Articles

We've all seen a traditional sundial, where a triangular wedge is used to cast a shadow onto a marked-out dial - but did you know that there is another kind? In this article, Chris Sangwin and Chris Budd tell us about a different kind of sundial, the analemmatic design, where you can use your own shadow to tell the time.

Maths A-levels are "too easy"

In the late 1940s, American painter Jackson Pollock dripped paint from a can on to vast canvases rolled out across the floor of his barn. Richard P. Taylor explains that Pollock's patterns are really fractals - the fingerprint of Nature.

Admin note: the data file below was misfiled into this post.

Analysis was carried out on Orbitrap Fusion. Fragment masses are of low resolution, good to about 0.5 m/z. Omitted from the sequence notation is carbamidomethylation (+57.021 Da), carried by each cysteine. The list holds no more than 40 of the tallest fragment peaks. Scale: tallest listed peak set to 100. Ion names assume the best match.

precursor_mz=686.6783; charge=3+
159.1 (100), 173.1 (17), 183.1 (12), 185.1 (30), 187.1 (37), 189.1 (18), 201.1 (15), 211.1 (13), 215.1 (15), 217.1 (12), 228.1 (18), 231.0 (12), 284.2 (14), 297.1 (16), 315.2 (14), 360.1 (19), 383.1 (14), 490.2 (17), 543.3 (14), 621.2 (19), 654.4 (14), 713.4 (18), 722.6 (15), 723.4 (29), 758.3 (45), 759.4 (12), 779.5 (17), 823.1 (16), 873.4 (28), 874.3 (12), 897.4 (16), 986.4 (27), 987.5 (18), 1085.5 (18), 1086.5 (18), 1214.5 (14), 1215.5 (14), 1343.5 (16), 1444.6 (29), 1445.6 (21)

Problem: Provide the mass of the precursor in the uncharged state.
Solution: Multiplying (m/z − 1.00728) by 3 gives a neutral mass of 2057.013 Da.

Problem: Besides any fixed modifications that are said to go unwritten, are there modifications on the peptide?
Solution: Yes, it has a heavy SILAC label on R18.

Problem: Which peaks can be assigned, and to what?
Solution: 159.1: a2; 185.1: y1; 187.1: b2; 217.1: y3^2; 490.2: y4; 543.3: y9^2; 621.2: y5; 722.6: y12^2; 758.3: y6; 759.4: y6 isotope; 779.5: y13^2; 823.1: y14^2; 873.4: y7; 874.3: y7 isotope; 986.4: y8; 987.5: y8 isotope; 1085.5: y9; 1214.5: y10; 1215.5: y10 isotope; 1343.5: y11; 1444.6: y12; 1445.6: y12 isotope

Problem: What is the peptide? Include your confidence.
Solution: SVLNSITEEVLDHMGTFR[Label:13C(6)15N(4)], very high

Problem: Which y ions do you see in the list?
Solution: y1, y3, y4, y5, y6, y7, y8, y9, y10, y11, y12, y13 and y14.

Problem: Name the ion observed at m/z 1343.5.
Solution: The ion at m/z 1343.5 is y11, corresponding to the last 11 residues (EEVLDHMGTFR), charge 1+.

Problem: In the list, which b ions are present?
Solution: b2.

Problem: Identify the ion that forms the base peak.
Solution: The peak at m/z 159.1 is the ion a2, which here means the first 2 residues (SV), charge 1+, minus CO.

Those who understand compound interest are destined to collect it. Those who don't are doomed to pay it - or so says a well-known source of financial advice. But what is compound interest, and why is it so important? John H. Webb explains.
  • New Millennium, New Name and New Look
  • How to lie with statistics
  • World maths year 2000
  • Network capacity problem - issue 3 revisited
Is the Universe finite, with an edge, or infinite, with no edges? Or is it even stranger: finite but with no edges? It sounds far-fetched but the mathematical theory of topology makes it possible, and nobody yet knows the truth. Janna Levin tells us more.